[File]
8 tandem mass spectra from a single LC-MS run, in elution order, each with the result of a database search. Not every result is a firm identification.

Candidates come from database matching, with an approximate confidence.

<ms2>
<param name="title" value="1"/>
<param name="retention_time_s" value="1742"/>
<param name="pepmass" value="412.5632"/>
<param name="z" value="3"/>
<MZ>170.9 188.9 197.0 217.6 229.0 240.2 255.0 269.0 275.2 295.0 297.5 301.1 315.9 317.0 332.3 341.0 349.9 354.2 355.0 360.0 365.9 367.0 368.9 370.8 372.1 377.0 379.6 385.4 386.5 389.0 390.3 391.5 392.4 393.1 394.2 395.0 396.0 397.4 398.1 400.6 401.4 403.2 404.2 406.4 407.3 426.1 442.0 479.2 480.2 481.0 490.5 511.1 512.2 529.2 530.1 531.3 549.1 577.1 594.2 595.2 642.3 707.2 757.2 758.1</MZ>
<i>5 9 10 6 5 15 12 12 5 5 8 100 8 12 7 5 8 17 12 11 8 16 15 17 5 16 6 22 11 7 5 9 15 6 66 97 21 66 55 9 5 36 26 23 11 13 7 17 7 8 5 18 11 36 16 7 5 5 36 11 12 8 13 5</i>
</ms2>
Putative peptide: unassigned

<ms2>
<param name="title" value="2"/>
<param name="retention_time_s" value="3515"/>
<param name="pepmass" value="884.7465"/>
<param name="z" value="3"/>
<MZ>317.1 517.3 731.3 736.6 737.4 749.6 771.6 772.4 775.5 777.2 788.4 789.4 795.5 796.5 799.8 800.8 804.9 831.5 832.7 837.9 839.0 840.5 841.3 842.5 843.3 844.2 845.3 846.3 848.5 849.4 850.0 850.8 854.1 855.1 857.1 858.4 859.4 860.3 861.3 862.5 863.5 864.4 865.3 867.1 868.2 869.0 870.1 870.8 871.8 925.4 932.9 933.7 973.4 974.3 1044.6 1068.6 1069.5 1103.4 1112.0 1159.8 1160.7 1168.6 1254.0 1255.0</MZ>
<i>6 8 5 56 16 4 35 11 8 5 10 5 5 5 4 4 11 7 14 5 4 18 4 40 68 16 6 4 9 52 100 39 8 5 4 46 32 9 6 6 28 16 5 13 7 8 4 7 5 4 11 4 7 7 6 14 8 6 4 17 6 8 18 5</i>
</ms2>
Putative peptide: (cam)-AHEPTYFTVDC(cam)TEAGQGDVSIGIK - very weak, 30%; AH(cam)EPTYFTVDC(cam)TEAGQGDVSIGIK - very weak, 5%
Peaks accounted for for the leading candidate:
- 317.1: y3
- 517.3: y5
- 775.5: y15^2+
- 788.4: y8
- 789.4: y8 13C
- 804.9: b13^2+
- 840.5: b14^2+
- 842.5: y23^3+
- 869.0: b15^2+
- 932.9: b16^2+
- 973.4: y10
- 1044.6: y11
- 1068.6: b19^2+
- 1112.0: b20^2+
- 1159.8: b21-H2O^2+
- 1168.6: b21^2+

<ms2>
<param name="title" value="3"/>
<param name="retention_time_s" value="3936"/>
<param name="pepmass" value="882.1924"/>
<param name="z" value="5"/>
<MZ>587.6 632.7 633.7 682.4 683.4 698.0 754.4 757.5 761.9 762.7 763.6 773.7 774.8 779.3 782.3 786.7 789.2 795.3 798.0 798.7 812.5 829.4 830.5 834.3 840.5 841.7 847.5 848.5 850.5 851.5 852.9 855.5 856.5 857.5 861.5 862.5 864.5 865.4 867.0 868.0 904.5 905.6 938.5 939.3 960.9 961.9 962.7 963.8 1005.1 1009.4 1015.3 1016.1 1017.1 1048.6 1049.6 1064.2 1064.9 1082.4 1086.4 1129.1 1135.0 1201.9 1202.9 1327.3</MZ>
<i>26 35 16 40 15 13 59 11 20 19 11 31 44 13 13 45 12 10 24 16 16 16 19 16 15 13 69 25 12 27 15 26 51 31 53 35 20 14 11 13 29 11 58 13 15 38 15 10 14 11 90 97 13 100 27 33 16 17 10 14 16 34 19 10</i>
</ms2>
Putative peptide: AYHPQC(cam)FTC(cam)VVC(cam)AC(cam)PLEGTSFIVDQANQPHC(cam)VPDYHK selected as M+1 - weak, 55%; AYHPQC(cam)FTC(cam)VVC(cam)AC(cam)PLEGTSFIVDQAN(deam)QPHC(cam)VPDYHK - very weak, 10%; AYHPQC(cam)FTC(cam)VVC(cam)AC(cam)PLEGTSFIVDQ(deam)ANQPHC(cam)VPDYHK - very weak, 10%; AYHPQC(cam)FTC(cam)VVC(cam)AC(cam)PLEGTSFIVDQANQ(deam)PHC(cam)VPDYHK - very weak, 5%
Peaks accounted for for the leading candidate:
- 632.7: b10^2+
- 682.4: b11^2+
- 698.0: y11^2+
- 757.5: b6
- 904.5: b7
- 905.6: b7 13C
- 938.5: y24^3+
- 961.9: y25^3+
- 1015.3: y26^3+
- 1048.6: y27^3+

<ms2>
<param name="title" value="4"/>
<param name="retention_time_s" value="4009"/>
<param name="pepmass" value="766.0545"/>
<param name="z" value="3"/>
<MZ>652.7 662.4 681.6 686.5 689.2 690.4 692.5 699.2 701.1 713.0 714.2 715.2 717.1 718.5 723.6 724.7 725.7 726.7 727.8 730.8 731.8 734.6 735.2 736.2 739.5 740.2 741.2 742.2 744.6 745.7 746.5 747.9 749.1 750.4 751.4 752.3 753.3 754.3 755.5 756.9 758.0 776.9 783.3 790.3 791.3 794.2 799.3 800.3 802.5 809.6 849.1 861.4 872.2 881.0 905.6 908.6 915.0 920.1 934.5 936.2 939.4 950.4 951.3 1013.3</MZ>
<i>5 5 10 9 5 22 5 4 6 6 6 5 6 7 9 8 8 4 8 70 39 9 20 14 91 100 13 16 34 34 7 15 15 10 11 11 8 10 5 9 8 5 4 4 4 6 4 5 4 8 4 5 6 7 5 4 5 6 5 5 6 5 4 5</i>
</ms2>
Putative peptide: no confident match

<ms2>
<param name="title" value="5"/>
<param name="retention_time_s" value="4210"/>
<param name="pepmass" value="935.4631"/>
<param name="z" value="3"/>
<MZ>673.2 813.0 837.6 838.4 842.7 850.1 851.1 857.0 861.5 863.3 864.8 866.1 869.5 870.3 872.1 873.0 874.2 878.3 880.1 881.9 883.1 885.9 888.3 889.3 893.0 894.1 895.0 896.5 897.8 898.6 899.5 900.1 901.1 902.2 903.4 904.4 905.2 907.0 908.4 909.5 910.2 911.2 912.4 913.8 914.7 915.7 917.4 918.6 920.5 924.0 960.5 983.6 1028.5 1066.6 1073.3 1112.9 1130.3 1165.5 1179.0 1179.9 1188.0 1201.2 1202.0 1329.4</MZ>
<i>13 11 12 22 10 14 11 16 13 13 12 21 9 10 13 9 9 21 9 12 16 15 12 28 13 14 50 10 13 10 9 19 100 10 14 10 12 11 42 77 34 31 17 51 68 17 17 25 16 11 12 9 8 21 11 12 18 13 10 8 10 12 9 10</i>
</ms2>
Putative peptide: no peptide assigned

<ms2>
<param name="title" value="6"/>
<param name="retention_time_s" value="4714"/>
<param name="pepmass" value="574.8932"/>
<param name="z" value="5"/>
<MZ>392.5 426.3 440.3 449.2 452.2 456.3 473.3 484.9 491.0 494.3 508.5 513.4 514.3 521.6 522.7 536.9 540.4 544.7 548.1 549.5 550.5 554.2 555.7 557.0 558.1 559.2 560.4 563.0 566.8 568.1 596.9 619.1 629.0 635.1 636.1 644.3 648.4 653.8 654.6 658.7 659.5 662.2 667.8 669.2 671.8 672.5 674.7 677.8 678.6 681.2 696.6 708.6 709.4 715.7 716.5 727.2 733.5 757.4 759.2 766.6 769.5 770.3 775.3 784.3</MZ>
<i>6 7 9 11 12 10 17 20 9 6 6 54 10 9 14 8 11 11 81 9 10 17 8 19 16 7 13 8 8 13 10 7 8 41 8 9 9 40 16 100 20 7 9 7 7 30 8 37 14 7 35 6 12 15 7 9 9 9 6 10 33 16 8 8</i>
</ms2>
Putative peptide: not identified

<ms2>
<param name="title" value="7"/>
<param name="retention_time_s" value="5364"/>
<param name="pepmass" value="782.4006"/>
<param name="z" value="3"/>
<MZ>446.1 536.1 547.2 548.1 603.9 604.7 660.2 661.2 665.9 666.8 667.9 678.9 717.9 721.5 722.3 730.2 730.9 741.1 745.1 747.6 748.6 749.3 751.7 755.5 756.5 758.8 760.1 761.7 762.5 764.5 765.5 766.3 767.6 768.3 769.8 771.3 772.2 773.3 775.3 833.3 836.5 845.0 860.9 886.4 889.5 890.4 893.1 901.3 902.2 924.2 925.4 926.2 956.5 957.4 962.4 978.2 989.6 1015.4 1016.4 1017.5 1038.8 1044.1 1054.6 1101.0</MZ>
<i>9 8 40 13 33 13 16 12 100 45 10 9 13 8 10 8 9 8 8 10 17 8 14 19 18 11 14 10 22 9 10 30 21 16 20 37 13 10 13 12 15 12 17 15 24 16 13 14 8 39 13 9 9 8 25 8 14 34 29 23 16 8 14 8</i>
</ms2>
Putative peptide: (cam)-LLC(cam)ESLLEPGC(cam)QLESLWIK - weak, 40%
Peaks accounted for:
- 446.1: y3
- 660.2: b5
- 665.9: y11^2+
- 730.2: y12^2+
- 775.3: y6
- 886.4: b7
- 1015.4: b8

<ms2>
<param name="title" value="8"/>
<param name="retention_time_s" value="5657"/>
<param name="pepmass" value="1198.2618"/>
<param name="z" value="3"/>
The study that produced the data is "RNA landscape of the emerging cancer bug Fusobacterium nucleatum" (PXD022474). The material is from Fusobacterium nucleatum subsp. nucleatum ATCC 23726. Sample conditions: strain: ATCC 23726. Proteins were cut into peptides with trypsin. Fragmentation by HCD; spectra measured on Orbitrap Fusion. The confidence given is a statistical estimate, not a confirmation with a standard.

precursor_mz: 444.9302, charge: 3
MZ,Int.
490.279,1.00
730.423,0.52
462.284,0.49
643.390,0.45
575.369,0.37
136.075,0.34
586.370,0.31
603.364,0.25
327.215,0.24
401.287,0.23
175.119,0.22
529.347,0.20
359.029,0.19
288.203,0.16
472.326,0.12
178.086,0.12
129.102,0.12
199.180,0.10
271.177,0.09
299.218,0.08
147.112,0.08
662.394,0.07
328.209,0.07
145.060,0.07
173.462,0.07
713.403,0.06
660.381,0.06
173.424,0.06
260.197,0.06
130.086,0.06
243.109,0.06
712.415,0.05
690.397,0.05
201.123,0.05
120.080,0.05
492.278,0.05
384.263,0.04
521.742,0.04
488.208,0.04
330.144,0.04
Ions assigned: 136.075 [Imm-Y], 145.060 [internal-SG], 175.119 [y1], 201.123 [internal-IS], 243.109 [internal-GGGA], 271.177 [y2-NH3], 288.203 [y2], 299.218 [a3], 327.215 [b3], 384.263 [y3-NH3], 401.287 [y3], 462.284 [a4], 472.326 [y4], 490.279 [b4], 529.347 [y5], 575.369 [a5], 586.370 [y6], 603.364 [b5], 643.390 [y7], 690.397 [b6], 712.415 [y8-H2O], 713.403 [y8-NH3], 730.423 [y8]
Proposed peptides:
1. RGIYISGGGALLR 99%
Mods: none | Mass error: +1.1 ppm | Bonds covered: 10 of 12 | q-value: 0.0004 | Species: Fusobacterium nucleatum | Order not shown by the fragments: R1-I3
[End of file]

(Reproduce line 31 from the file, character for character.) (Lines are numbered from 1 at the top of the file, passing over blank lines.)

- 932.9: b16^2+